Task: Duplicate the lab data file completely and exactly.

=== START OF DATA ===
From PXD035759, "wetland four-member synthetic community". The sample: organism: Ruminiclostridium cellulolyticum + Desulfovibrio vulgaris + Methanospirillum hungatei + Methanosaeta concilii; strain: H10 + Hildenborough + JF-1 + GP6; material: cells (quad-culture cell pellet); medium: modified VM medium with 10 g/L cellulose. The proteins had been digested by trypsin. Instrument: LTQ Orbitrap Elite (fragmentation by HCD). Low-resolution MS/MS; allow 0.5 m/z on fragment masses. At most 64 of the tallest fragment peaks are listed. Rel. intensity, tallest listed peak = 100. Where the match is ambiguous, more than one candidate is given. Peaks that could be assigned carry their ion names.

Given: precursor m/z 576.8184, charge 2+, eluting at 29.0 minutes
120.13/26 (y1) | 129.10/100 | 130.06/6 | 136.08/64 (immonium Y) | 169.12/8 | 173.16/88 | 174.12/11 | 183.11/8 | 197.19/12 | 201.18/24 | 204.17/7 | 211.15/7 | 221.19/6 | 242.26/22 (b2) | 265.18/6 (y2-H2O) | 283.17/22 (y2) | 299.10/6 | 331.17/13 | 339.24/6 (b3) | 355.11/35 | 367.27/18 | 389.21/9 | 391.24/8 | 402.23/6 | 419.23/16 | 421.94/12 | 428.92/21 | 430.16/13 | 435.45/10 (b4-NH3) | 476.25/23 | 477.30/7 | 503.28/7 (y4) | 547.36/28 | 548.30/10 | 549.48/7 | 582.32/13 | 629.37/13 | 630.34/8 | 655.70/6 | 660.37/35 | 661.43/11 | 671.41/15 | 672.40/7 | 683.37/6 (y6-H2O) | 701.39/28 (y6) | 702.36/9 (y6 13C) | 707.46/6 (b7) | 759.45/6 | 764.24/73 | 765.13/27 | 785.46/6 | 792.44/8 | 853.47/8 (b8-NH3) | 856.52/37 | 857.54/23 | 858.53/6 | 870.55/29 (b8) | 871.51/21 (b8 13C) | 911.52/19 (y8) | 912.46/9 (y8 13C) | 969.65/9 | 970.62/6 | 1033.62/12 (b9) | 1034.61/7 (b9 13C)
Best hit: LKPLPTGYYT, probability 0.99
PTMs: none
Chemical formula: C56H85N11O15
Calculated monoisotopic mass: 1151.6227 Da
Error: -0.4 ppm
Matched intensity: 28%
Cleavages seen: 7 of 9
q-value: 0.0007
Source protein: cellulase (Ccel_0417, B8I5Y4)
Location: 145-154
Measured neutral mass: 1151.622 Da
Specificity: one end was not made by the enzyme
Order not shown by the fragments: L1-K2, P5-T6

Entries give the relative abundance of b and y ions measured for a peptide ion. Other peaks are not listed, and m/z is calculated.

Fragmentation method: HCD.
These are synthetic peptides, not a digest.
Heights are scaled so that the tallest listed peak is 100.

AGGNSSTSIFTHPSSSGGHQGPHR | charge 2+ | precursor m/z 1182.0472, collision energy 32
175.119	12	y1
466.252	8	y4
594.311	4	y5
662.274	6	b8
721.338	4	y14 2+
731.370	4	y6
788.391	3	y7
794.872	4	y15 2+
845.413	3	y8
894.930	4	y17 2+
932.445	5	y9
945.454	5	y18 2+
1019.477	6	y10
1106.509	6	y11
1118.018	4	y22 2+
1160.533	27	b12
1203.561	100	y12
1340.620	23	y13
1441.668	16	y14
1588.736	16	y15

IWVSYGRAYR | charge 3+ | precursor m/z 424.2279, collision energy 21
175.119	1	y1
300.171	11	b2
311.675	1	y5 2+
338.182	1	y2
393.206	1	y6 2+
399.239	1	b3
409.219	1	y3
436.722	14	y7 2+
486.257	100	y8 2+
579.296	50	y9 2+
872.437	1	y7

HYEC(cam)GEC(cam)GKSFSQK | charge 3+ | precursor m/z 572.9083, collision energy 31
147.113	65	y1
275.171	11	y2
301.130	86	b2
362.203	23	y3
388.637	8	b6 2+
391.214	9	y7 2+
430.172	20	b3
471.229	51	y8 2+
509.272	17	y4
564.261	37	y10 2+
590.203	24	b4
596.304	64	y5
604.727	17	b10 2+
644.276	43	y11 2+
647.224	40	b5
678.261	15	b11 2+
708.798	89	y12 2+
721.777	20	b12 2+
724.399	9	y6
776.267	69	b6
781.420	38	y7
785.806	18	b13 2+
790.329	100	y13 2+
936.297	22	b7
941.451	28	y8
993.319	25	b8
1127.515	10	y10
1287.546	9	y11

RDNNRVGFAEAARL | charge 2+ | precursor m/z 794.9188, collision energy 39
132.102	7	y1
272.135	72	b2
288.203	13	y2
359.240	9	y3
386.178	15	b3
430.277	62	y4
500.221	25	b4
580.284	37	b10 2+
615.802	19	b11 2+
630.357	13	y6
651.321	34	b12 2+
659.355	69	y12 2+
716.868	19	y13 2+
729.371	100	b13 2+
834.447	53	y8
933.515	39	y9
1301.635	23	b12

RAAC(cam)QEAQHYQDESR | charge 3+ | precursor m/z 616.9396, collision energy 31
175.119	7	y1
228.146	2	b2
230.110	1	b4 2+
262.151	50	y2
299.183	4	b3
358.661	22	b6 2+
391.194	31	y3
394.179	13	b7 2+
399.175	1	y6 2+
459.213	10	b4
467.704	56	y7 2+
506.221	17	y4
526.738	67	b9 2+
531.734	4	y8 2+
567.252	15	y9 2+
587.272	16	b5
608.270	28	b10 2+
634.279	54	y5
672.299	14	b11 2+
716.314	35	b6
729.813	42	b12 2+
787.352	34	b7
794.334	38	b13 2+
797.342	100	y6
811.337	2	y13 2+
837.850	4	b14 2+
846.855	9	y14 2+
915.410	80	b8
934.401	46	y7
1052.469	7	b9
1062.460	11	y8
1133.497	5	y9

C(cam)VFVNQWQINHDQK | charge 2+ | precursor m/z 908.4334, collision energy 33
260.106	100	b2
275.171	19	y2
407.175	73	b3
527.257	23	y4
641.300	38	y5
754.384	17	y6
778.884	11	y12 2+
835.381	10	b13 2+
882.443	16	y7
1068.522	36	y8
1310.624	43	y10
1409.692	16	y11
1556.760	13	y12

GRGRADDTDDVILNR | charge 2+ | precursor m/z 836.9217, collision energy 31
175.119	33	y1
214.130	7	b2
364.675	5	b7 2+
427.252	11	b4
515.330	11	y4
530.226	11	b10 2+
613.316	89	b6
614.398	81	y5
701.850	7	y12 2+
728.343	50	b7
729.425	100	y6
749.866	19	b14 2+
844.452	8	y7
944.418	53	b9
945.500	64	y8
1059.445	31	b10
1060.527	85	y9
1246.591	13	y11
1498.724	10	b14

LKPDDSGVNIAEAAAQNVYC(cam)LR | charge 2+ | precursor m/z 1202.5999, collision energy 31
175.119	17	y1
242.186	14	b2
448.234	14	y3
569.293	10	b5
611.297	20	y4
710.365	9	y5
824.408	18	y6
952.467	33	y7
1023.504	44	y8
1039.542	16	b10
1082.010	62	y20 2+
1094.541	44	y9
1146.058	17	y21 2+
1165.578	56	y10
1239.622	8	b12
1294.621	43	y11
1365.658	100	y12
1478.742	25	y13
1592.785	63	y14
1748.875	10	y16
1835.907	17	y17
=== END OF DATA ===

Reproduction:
From PXD035759, "wetland four-member synthetic community". The sample: organism: Ruminiclostridium cellulolyticum + Desulfovibrio vulgaris + Methanospirillum hungatei + Methanosaeta concilii; strain: H10 + Hildenborough + JF-1 + GP6; material: cells (quad-culture cell pellet); medium: modified VM medium with 10 g/L cellulose. The proteins had been digested by trypsin. Instrument: LTQ Orbitrap Elite (fragmentation by HCD). Low-resolution MS/MS; allow 0.5 m/z on fragment masses. At most 64 of the tallest fragment peaks are listed. Rel. intensity, tallest listed peak = 100. Where the match is ambiguous, more than one candidate is given. Peaks that could be assigned carry their ion names.

Given: precursor m/z 576.8184, charge 2+, eluting at 29.0 minutes
120.13/26 (y1) | 129.10/100 | 130.06/6 | 136.08/64 (immonium Y) | 169.12/8 | 173.16/88 | 174.12/11 | 183.11/8 | 197.19/12 | 201.18/24 | 204.17/7 | 211.15/7 | 221.19/6 | 242.26/22 (b2) | 265.18/6 (y2-H2O) | 283.17/22 (y2) | 299.10/6 | 331.17/13 | 339.24/6 (b3) | 355.11/35 | 367.27/18 | 389.21/9 | 391.24/8 | 402.23/6 | 419.23/16 | 421.94/12 | 428.92/21 | 430.16/13 | 435.45/10 (b4-NH3) | 476.25/23 | 477.30/7 | 503.28/7 (y4) | 547.36/28 | 548.30/10 | 549.48/7 | 582.32/13 | 629.37/13 | 630.34/8 | 655.70/6 | 660.37/35 | 661.43/11 | 671.41/15 | 672.40/7 | 683.37/6 (y6-H2O) | 701.39/28 (y6) | 702.36/9 (y6 13C) | 707.46/6 (b7) | 759.45/6 | 764.24/73 | 765.13/27 | 785.46/6 | 792.44/8 | 853.47/8 (b8-NH3) | 856.52/37 | 857.54/23 | 858.53/6 | 870.55/29 (b8) | 871.51/21 (b8 13C) | 911.52/19 (y8) | 912.46/9 (y8 13C) | 969.65/9 | 970.62/6 | 1033.62/12 (b9) | 1034.61/7 (b9 13C)
Best hit: LKPLPTGYYT, probability 0.99
PTMs: none
Chemical formula: C56H85N11O15
Calculated monoisotopic mass: 1151.6227 Da
Error: -0.4 ppm
Matched intensity: 28%
Cleavages seen: 7 of 9
q-value: 0.0007
Source protein: cellulase (Ccel_0417, B8I5Y4)
Location: 145-154
Measured neutral mass: 1151.622 Da
Specificity: one end was not made by the enzyme
Order not shown by the fragments: L1-K2, P5-T6

Entries give the relative abundance of b and y ions measured for a peptide ion. Other peaks are not listed, and m/z is calculated.

Fragmentation method: HCD.
These are synthetic peptides, not a digest.
Heights are scaled so that the tallest listed peak is 100.

AGGNSSTSIFTHPSSSGGHQGPHR | charge 2+ | precursor m/z 1182.0472, collision energy 32
175.119	12	y1
466.252	8	y4
594.311	4	y5
662.274	6	b8
721.338	4	y14 2+
731.370	4	y6
788.391	3	y7
794.872	4	y15 2+
845.413	3	y8
894.930	4	y17 2+
932.445	5	y9
945.454	5	y18 2+
1019.477	6	y10
1106.509	6	y11
1118.018	4	y22 2+
1160.533	27	b12
1203.561	100	y12
1340.620	23	y13
1441.668	16	y14
1588.736	16	y15

IWVSYGRAYR | charge 3+ | precursor m/z 424.2279, collision energy 21
175.119	1	y1
300.171	11	b2
311.675	1	y5 2+
338.182	1	y2
393.206	1	y6 2+
399.239	1	b3
409.219	1	y3
436.722	14	y7 2+
486.257	100	y8 2+
579.296	50	y9 2+
872.437	1	y7

HYEC(cam)GEC(cam)GKSFSQK | charge 3+ | precursor m/z 572.9083, collision energy 31
147.113	65	y1
275.171	11	y2
301.130	86	b2
362.203	23	y3
388.637	8	b6 2+
391.214	9	y7 2+
430.172	20	b3
471.229	51	y8 2+
509.272	17	y4
564.261	37	y10 2+
590.203	24	b4
596.304	64	y5
604.727	17	b10 2+
644.276	43	y11 2+
647.224	40	b5
678.261	15	b11 2+
708.798	89	y12 2+
721.777	20	b12 2+
724.399	9	y6
776.267	69	b6
781.420	38	y7
785.806	18	b13 2+
790.329	100	y13 2+
936.297	22	b7
941.451	28	y8
993.319	25	b8
1127.515	10	y10
1287.546	9	y11

RDNNRVGFAEAARL | charge 2+ | precursor m/z 794.9188, collision energy 39
132.102	7	y1
272.135	72	b2
288.203	13	y2
359.240	9	y3
386.178	15	b3
430.277	62	y4
500.221	25	b4
580.284	37	b10 2+
615.802	19	b11 2+
630.357	13	y6
651.321	34	b12 2+
659.355	69	y12 2+
716.868	19	y13 2+
729.371	100	b13 2+
834.447	53	y8
933.515	39	y9
1301.635	23	b12

RAAC(cam)QEAQHYQDESR | charge 3+ | precursor m/z 616.9396, collision energy 31
175.119	7	y1
228.146	2	b2
230.110	1	b4 2+
262.151	50	y2
299.183	4	b3
358.661	22	b6 2+
391.194	31	y3
394.179	13	b7 2+
399.175	1	y6 2+
459.213	10	b4
467.704	56	y7 2+
506.221	17	y4
526.738	67	b9 2+
531.734	4	y8 2+
567.252	15	y9 2+
587.272	16	b5
608.270	28	b10 2+
634.279	54	y5
672.299	14	b11 2+
716.314	35	b6
729.813	42	b12 2+
787.352	34	b7
794.334	38	b13 2+
797.342	100	y6
811.337	2	y13 2+
837.850	4	b14 2+
846.855	9	y14 2+
915.410	80	b8
934.401	46	y7
1052.469	7	b9
1062.460	11	y8
1133.497	5	y9

C(cam)VFVNQWQINHDQK | charge 2+ | precursor m/z 908.4334, collision energy 33
260.106	100	b2
275.171	19	y2
407.175	73	b3
527.257	23	y4
641.300	38	y5
754.384	17	y6
778.884	11	y12 2+
835.381	10	b13 2+
882.443	16	y7
1068.522	36	y8
1310.624	43	y10
1409.692	16	y11
1556.760	13	y12

GRGRADDTDDVILNR | charge 2+ | precursor m/z 836.9217, collision energy 31
175.119	33	y1
214.130	7	b2
364.675	5	b7 2+
427.252	11	b4
515.330	11	y4
530.226	11	b10 2+
613.316	89	b6
614.398	81	y5
701.850	7	y12 2+
728.343	50	b7
729.425	100	y6
749.866	19	b14 2+
844.452	8	y7
944.418	53	b9
945.500	64	y8
1059.445	31	b10
1060.527	85	y9
1246.591	13	y11
1498.724	10	b14

LKPDDSGVNIAEAAAQNVYC(cam)LR | charge 2+ | precursor m/z 1202.5999, collision energy 31
175.119	17	y1
242.186	14	b2
448.234	14	y3
569.293	10	b5
611.297	20	y4
710.365	9	y5
824.408	18	y6
952.467	33	y7
1023.504	44	y8
1039.542	16	b10
1082.010	62	y20 2+
1094.541	44	y9
1146.058	17	y21 2+
1165.578	56	y10
1239.622	8	b12
1294.621	43	y11
1365.658	100	y12
1478.742	25	y13
1592.785	63	y14
1748.875	10	y16
1835.907	17	y17